Deployment Best Practices

Fast forward a few years and Tim was working got a small startup that was in the midst of a classic code rewrite, from Perl to Java. The rewrite couldn’t happen all at once, but iteratively, which was a less common idea back then. They wanted to make sure that site URLs wouldn’t change which would typically happen when you switch from one server technology to another but decided that putting Apache and mod_rewrite in front of JSP should be enough. Despite developing iteratively, the switch-over happened in one late night session. Again, there were no dedicated fault monitoring services then, aside from a daily summary of problems, after they had already happened.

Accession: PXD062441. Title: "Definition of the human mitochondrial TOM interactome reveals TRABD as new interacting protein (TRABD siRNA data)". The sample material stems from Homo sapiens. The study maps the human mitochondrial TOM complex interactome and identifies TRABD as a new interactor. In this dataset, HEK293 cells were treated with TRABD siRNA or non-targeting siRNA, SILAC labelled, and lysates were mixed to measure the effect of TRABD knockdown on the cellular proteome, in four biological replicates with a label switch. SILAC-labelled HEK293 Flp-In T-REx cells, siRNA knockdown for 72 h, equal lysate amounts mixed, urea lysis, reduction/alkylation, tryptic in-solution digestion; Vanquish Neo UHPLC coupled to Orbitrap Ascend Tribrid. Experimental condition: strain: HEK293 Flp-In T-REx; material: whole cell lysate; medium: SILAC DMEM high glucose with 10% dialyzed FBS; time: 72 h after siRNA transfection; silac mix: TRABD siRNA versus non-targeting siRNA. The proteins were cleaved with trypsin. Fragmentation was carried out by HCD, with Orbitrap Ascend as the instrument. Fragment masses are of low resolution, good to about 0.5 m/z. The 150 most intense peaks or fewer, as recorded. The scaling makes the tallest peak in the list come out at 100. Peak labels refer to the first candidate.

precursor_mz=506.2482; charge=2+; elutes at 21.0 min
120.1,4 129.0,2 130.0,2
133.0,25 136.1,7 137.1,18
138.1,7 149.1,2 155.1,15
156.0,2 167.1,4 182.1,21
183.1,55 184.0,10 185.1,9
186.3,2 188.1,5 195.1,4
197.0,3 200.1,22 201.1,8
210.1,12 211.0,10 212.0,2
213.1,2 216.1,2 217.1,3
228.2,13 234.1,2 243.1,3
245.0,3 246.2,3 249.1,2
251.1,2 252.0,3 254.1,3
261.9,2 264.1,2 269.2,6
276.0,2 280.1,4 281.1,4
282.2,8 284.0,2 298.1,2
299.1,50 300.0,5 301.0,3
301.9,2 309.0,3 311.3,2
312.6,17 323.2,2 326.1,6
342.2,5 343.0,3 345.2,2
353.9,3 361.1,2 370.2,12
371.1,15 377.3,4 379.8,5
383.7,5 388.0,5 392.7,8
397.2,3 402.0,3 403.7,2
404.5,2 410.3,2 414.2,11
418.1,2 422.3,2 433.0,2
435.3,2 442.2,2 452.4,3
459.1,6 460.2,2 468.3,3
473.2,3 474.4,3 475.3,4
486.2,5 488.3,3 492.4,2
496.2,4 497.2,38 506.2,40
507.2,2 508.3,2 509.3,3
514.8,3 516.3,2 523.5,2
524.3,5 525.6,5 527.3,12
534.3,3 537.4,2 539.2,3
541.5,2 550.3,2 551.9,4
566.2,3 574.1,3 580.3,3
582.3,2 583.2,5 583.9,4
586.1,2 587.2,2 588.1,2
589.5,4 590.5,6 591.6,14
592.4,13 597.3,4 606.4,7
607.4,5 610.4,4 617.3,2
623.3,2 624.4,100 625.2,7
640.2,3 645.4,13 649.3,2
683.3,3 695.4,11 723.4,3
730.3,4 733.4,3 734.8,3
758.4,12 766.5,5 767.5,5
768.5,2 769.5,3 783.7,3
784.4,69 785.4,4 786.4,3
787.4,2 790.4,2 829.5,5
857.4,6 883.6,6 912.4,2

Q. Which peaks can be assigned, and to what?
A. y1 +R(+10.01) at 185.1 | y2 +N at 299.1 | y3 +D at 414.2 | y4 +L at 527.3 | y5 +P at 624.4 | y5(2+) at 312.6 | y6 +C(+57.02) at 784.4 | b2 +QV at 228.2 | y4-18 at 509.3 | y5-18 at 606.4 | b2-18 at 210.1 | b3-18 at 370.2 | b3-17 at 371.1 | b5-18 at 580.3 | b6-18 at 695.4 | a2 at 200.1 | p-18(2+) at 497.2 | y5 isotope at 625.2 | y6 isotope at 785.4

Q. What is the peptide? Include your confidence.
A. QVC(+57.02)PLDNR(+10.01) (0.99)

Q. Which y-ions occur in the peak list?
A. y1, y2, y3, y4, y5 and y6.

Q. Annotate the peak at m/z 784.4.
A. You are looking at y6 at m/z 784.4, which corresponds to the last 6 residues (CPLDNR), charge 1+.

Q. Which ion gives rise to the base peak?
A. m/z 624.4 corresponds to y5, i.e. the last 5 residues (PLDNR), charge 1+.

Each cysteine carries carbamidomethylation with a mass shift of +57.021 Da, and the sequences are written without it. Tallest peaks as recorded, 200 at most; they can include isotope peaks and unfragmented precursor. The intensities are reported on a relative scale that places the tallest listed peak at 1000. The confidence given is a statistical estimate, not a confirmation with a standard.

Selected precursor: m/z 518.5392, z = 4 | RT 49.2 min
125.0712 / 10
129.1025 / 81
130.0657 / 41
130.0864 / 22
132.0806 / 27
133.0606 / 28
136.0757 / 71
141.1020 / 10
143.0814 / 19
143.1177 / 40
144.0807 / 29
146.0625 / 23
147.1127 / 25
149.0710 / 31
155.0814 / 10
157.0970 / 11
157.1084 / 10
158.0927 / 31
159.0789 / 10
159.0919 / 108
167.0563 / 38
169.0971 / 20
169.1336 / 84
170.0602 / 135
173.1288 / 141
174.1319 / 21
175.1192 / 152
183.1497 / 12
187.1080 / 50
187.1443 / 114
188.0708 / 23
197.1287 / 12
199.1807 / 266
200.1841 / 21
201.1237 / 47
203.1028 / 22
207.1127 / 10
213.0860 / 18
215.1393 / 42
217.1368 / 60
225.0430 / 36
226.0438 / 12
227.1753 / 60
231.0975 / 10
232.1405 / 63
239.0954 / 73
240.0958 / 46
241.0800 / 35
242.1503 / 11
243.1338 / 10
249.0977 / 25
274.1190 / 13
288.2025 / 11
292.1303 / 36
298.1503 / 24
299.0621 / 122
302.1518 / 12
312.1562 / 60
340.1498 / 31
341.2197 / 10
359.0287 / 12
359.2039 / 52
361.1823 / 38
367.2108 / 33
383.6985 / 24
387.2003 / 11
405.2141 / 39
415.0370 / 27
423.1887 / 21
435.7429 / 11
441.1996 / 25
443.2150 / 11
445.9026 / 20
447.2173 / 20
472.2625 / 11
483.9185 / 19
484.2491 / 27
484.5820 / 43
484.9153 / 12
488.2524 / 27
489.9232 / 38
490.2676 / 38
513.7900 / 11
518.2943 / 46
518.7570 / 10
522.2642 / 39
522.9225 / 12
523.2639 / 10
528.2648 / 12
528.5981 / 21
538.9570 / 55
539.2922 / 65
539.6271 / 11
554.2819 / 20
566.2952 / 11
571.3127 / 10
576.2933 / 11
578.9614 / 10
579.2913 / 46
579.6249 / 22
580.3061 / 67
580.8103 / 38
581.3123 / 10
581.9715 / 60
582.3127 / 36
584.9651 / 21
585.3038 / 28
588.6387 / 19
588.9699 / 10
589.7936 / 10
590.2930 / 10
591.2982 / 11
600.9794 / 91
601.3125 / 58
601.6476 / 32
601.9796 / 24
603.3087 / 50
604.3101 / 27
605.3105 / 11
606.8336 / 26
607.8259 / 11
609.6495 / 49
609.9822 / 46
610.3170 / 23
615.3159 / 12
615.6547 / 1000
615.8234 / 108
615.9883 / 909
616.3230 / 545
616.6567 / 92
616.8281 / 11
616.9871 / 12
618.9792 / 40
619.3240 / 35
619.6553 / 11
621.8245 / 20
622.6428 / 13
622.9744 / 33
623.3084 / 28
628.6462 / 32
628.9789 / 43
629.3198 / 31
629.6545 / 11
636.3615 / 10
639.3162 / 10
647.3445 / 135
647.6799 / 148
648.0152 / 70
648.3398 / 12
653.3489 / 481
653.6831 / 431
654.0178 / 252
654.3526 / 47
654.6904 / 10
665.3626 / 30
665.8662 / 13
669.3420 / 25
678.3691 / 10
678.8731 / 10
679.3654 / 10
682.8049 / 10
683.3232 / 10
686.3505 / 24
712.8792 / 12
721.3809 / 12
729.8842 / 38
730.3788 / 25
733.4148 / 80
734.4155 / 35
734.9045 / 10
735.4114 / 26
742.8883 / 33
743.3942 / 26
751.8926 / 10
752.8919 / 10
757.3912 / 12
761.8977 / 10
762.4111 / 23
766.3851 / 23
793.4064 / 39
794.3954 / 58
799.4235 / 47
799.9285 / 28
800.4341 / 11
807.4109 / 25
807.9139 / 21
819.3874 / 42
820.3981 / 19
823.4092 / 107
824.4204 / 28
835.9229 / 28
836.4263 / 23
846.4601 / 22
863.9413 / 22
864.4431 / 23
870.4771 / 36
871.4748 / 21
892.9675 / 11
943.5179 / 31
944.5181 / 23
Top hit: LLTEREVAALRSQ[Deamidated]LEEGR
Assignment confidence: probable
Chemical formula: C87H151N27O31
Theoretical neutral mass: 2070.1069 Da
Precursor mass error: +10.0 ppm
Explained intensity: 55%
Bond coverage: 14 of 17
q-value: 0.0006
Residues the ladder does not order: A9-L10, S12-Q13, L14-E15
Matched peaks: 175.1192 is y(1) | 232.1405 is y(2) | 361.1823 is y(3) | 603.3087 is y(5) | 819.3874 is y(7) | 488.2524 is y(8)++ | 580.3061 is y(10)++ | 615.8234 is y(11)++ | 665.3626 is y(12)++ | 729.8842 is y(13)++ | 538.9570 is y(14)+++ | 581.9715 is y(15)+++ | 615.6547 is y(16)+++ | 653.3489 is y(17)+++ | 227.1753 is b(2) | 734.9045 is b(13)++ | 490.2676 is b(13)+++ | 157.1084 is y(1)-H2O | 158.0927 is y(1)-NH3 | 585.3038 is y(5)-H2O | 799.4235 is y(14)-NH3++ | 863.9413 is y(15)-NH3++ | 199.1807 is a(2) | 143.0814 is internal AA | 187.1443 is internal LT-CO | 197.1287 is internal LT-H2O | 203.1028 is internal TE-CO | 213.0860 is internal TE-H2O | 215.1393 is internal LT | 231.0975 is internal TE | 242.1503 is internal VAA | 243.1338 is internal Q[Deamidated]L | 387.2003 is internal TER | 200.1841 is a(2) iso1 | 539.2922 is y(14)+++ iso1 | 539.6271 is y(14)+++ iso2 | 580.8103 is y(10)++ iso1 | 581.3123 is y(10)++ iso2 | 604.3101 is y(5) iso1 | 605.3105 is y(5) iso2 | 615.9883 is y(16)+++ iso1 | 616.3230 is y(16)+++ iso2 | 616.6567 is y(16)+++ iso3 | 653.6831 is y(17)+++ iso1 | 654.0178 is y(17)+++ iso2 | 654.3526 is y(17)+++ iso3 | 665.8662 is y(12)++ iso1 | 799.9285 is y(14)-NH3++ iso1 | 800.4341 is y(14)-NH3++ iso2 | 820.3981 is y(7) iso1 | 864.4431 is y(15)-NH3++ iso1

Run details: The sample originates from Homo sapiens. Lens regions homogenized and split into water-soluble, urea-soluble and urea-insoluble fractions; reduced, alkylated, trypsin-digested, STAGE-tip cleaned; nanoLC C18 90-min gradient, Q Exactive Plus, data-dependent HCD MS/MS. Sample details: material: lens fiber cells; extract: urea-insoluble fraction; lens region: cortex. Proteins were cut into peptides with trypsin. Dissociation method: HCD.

It seemed like everything was working, but the team was only hitting static pages, and in fact, the rewrite rules were creating infinite loops and the server ground to a halt. A roll back wasn’t possible due to schema changes and Tim had no idea what to do. The founders were screaming, but everything was so broken, and the team was stumped, up all night thinking of options, even reading through the mod_rewrite source code to see if there was an option there. Hours later, they figured out there was a regex in the rewrite rules without an asterisk, and the lack of wild card killed everything. There was no redundancy, no failover, and the company lost hundreds of thousands of dollars of business. Back then teams still conducted postmortems, but they were not blameless, everyone was tired, cranky, and annoyed with the world.

Lessons learned: The team developed a split deployment process, rollbacks and other best practices, so learned thanks to the experience, but there’s nothing worse than having no idea how to solve a problem.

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